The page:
According to the Ghanaian rapper, born Martin King Arthur, some Ghanaians have such names because their grandparents are British. “Yeah but some of us the English names are our surname because our grandparents came from England," Kinaata said.
Speaking on Radio Centra, the award-winning Ghanaian musician continued that "so there’s nothing we can do about it. It’s the name given to us by our forefathers which has spiritual connotations so it’s impossible to change it".
“We came to meet these English names but as time goes on we will give local Fante names to our children but obviously we need to add the surname which is King-Arthur. Most of my family members have stopped giving their children English names but as for the surname which is King-Arthur it would continue to exist,” he added on Kastle FM.
During an interview with Amansan Krakye, Kofi Kinaata emphasized that “so I would say that it’s a source of pride to bear a local indigenous name but some of us our grandparents were from England so our name will remain as such. It doesn’t mean that having an English name connotes having a slavery mentality.”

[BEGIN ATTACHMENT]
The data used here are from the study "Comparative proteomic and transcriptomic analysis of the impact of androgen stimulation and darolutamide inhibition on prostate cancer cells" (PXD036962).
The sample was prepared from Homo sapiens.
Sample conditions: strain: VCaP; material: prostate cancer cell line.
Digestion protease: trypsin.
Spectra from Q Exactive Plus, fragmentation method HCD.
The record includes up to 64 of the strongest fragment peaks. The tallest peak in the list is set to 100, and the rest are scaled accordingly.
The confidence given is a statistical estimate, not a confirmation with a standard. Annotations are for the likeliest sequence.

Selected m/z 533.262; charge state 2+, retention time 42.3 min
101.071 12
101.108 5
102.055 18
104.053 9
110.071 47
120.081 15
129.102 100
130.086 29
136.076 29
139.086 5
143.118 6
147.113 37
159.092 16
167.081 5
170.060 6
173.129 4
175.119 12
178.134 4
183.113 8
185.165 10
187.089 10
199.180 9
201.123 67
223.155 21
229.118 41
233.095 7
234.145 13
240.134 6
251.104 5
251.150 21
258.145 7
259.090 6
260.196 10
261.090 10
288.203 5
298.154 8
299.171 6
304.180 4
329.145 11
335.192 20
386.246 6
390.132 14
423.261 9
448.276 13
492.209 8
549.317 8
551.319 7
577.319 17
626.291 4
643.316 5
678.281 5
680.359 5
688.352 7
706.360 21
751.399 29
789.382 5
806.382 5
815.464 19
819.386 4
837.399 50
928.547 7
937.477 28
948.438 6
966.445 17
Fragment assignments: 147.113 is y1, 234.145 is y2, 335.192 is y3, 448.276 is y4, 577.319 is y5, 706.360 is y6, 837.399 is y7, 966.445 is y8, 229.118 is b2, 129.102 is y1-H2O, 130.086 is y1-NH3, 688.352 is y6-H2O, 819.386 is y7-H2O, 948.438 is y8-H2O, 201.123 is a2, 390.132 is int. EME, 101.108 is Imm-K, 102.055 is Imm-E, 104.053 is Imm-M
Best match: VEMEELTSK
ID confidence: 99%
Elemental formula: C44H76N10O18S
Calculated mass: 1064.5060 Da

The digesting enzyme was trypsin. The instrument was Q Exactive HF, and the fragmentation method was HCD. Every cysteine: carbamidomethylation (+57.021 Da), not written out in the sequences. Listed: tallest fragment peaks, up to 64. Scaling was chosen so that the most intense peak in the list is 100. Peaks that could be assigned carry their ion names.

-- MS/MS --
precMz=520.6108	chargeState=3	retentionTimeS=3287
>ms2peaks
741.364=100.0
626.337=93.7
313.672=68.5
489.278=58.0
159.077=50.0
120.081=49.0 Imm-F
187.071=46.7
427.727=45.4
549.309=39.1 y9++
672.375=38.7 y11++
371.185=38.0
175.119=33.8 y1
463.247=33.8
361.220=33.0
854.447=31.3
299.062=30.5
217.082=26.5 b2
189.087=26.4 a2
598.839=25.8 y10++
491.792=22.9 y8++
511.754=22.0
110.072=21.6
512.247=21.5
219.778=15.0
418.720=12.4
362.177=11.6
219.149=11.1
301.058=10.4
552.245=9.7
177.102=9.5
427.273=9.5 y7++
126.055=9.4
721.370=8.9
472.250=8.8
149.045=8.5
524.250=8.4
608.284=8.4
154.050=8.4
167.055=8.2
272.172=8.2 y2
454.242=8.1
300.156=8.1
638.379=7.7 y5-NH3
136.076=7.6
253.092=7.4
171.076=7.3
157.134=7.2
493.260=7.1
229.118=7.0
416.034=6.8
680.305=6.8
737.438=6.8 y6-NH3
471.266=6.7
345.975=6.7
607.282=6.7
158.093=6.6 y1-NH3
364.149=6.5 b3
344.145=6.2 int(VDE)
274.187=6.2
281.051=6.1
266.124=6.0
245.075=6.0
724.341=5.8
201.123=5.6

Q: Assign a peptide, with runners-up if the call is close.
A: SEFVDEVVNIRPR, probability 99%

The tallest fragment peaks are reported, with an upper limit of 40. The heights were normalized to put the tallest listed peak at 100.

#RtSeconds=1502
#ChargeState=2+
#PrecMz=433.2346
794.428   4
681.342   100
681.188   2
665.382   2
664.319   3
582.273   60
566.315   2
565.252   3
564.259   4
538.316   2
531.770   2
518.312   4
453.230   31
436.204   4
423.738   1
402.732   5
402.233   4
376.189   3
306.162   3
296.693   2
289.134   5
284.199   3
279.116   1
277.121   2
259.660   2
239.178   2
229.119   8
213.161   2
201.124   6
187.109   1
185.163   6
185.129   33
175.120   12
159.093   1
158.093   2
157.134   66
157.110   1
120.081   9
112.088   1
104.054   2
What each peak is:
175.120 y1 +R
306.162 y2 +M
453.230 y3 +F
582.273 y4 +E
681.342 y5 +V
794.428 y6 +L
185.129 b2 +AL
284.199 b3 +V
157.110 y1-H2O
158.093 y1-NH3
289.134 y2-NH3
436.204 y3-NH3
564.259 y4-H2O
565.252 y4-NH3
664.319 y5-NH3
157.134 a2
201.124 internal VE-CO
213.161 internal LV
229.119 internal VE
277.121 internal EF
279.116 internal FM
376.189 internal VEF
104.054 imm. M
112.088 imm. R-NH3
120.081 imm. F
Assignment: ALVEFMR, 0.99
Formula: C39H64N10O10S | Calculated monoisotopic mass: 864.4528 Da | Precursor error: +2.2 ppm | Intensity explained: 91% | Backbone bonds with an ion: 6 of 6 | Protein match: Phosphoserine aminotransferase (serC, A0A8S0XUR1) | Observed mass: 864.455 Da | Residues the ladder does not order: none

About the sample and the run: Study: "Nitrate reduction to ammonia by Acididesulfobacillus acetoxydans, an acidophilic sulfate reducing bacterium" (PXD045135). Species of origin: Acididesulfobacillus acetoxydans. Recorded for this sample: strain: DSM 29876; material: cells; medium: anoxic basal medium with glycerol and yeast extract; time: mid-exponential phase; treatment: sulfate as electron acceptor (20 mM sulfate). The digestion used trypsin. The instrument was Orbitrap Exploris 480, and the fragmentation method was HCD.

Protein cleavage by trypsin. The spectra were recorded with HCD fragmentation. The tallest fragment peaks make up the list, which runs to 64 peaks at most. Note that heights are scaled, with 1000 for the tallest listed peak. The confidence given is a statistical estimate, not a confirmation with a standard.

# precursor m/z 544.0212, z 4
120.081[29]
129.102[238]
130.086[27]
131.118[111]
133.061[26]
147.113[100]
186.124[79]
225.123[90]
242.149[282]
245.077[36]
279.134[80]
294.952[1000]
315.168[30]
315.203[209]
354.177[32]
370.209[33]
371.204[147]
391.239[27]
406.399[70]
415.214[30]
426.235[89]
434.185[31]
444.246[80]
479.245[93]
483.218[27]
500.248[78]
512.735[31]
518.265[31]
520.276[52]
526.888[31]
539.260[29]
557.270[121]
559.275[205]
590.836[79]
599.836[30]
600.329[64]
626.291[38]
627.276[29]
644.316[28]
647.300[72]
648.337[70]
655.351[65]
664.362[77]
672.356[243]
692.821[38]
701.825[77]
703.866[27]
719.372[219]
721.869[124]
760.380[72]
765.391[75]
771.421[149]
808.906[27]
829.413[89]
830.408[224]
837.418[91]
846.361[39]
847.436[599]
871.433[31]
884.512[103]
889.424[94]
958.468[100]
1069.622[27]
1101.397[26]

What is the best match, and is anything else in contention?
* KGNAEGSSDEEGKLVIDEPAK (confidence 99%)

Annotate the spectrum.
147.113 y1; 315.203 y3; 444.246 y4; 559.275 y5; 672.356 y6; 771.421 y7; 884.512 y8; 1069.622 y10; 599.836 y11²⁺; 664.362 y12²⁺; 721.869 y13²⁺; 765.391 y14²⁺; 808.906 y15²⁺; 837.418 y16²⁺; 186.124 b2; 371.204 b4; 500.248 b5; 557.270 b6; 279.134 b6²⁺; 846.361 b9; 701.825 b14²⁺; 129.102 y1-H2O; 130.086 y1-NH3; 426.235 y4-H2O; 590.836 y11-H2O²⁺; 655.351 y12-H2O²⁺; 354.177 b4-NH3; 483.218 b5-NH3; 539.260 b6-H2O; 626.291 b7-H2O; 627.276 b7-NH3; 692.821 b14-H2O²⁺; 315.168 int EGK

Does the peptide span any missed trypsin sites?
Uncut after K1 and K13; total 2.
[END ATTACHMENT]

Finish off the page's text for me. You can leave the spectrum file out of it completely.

This comes after a few weeks ago when KKD whilst speaking on Zylofon FM about why he doesn't bear an English name quizzed “Are our names so evil?"
He continued that "are they so bad that because you want to go to church, somebody has to change your name? I don’t understand it. So I insisted on using Kwasi Kyei Darwkah to make a statement that the first name is not English, the middle name is not English and the last names certainly not English".
“Emancipate yourself from mental slavery. None but ourselves can free our minds. Think of your ancestors who were whipped on the back and forced to accept another man’s names. Why then in freedom do I still want to fall into that trap and call myself by another man’s name," he said.
“Whatever they do elsewhere, we can do same here but we don’t have to be like them because we are we and they are they,” he added while singing Bob Marley’s song, ‘Redemption Song’.